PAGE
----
What is Keratoconus?

Is a vision disorder that occurs when the normally round cornea (front part of the eye) becomes thin, irregular and cone-shaped. This abnormal shape prevents the light entering the eye from being focussed correctly on the retina and causes distortion of vision. Hard contact lenses are the mainstay of treatment but are usually not well tolerated. Specialised Hybrid lenses are now available today to give keratoconic patients crisp clear and comfortable vision.

Keratoconus Symptoms And Signs

As the cornea becomes more irregular in shape, it causes progressive nearsightedness and irregular astigmatism to develop, creating additional problems with distorted and blurred vision. Glare and light sensitivity also may occur.

Often, keratoconic patients experience changes in their eyeglass prescription every time they visit their eye care practitioner.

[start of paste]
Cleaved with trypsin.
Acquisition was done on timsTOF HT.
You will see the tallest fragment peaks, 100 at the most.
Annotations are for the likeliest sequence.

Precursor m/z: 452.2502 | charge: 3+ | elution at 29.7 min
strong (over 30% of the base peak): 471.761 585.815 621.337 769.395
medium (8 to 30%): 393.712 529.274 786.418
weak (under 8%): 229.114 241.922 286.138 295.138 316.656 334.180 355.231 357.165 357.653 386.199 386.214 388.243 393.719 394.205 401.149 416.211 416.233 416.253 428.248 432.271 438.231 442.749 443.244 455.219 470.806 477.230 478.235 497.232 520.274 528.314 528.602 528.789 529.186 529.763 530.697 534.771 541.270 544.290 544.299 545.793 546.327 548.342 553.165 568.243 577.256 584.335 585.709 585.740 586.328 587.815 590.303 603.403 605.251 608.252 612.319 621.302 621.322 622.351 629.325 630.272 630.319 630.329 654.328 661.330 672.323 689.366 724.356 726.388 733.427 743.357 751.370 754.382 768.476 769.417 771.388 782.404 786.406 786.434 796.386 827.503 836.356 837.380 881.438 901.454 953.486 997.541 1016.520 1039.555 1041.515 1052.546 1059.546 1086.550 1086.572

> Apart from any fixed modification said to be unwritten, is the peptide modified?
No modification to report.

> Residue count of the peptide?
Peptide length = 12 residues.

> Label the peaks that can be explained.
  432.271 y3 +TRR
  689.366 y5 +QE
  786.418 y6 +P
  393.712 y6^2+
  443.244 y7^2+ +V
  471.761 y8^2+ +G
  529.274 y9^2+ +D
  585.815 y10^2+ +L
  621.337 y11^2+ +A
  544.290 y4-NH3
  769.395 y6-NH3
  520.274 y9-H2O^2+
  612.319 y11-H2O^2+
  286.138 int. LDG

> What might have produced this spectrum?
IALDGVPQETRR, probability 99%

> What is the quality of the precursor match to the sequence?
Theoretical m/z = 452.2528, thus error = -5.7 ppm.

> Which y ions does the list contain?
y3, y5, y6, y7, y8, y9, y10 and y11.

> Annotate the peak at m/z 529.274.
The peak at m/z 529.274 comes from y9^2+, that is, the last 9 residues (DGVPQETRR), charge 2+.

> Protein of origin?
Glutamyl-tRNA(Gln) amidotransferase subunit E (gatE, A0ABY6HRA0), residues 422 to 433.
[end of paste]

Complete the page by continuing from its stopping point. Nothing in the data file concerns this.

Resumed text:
What Causes Keratoconus?

Normal eye vs. eye with keratoconus
[Enlarge]

New research suggests the weakening of the corneal tissue that leads to keratoconus may be due to an imbalance of enzymes within the cornea. This imbalance makes the cornea more susceptible to oxidative damage from compounds called free radicals, causing it to weaken and bulge forward.

Risk factors for oxidative damage and weakening of the cornea include a genetic predisposition, explaining why keratoconus often affects more than one member of the same family.

Keratoconus also is associated with overexposure to ultraviolet rays from the sun, excessive eye rubbing, a history of poorly fitted contact lenses and chronic eye irritation.

Useful link:  All about Vision 

 

 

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